My uBPD+uNPDw is triggered to rage by me. It is not anything I am doing or have ever done. It isn't even about me from what I can tell. During lucid moments during therapy when I asked he to stop seeing me as a monster (when we had a joint therapist) she would say I think I can see what happened to me as a child.  This would last for no more that a few minuted before she would rage at me again.

I am the target for all her rage now. Something I do not deserve. I was the glue that held our relationship and family together. I would have done things differently if i had know about BPD.

So one minute she hates me, blames me, and has said she wished she had killed me.  She has made false accusations about DV and threatened to accuse me of child abuse. "I will destroy you" was her threat.

The I receive texts and emails saying it is a pity I act so pathetically and that we cannot just be friend for the sake of our children.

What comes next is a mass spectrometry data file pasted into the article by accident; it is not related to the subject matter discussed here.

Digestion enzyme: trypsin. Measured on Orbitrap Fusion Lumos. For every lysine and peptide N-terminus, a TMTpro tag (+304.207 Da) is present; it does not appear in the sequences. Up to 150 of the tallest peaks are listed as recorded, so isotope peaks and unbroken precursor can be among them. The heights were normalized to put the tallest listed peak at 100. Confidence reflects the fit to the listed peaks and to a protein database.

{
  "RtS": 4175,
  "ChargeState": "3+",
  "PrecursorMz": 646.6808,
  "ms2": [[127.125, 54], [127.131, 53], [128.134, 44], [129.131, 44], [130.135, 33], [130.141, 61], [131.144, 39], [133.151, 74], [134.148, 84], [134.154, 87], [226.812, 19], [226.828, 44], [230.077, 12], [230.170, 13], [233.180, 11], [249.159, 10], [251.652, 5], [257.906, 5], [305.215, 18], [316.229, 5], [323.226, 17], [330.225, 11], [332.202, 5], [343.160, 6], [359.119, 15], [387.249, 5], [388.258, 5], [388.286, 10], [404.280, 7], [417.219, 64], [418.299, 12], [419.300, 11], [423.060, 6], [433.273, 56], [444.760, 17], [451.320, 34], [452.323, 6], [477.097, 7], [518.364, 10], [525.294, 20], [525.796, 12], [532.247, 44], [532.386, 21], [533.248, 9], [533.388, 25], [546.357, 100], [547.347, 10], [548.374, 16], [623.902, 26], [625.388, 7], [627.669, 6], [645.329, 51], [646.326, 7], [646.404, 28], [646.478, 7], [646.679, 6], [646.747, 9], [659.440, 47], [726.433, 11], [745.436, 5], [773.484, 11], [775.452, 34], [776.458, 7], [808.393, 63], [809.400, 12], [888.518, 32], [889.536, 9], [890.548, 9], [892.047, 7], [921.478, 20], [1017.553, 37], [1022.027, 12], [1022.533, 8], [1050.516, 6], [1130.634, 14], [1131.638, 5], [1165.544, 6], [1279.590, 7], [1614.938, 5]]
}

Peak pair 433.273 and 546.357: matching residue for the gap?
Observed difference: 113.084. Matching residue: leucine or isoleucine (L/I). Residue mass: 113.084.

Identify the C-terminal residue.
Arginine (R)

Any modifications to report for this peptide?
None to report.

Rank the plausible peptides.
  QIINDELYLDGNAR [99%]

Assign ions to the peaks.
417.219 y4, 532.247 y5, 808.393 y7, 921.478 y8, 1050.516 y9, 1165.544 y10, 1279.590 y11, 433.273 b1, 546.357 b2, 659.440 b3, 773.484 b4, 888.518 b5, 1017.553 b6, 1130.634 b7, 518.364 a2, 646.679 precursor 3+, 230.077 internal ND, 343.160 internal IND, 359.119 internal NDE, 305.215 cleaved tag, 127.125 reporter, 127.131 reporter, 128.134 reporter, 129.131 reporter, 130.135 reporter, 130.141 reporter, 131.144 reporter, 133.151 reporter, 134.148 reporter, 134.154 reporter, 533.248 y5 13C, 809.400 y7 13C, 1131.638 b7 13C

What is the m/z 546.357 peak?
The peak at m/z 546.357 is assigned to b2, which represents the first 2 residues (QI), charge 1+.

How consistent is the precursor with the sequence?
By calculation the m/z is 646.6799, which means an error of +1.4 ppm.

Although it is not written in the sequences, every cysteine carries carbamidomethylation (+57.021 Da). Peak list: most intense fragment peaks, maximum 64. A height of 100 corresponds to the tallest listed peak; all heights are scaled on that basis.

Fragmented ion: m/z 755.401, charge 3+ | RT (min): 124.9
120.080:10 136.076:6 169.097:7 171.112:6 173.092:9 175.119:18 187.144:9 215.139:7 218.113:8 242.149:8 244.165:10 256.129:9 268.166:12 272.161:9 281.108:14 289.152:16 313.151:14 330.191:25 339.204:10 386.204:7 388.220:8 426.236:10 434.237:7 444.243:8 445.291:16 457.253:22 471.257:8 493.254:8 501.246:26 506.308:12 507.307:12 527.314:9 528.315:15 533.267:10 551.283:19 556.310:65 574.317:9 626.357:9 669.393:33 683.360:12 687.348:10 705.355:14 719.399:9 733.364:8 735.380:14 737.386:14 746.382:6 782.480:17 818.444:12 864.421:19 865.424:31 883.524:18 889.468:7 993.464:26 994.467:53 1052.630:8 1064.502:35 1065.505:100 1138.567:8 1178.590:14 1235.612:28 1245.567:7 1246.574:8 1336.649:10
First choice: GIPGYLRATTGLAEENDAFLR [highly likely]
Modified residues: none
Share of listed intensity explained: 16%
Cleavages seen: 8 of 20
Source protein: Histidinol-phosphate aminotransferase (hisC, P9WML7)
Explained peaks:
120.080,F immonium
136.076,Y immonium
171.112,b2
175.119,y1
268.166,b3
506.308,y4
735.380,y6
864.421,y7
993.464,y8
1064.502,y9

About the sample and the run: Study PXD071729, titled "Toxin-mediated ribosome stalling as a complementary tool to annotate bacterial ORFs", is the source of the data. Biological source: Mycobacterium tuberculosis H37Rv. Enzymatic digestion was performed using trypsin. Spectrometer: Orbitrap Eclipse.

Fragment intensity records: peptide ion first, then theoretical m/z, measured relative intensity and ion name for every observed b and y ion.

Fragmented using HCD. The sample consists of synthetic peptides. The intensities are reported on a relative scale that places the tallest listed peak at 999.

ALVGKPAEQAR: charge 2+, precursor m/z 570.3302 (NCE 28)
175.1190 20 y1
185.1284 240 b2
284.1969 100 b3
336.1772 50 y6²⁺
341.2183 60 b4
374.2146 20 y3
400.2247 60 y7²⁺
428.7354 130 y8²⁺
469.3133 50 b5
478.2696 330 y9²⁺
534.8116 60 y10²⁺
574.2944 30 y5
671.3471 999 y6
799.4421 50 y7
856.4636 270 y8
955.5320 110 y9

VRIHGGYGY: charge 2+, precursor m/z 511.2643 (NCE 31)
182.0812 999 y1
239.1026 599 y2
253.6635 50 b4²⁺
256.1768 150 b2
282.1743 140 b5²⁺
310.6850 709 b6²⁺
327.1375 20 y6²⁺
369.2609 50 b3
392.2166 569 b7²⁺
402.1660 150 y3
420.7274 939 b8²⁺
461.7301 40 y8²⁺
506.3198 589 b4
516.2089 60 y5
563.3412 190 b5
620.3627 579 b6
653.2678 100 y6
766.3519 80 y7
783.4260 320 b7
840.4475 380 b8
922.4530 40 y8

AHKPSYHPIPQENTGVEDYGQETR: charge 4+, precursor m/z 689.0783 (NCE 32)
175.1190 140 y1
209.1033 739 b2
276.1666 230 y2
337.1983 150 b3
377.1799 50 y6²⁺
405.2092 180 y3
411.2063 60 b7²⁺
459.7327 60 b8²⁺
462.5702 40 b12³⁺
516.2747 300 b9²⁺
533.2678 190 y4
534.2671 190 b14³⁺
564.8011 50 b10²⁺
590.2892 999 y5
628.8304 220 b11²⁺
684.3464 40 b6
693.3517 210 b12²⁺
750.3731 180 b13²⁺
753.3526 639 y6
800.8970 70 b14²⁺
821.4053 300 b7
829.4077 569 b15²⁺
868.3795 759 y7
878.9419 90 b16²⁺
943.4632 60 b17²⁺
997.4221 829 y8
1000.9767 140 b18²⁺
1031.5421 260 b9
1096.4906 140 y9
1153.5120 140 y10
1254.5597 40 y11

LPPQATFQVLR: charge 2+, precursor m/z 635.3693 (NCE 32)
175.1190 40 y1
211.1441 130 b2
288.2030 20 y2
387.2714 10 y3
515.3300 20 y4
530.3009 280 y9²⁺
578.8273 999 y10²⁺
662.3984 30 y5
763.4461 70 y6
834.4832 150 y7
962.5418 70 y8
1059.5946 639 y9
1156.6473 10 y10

This is the extreme push and pull I am faced with.  An abuser who plays the role of a victim and repeatedly state she wants to be my friend.

"what is you problem". 

I know this is a mental health problem. I try to keep LC.

All contact with her is at a price. Just sharing information on what I am going to do with the children when thay are with me cost me as she will do all she can to upset my plans and throw a spanner in the works to frustrate what should be quality time for me and the children.

I now share very little.

And yet this is not my fault. She had a horrendous childhood. Sadly this is not her fault either.

Her rage and anger keeps her connected to me. This connecting is still clearly important to her. Trying to stay off the radar and not to respond or engage is the only hope of of pausing this dysfunctional dance until the next time I am forced to interact with her regarding the children.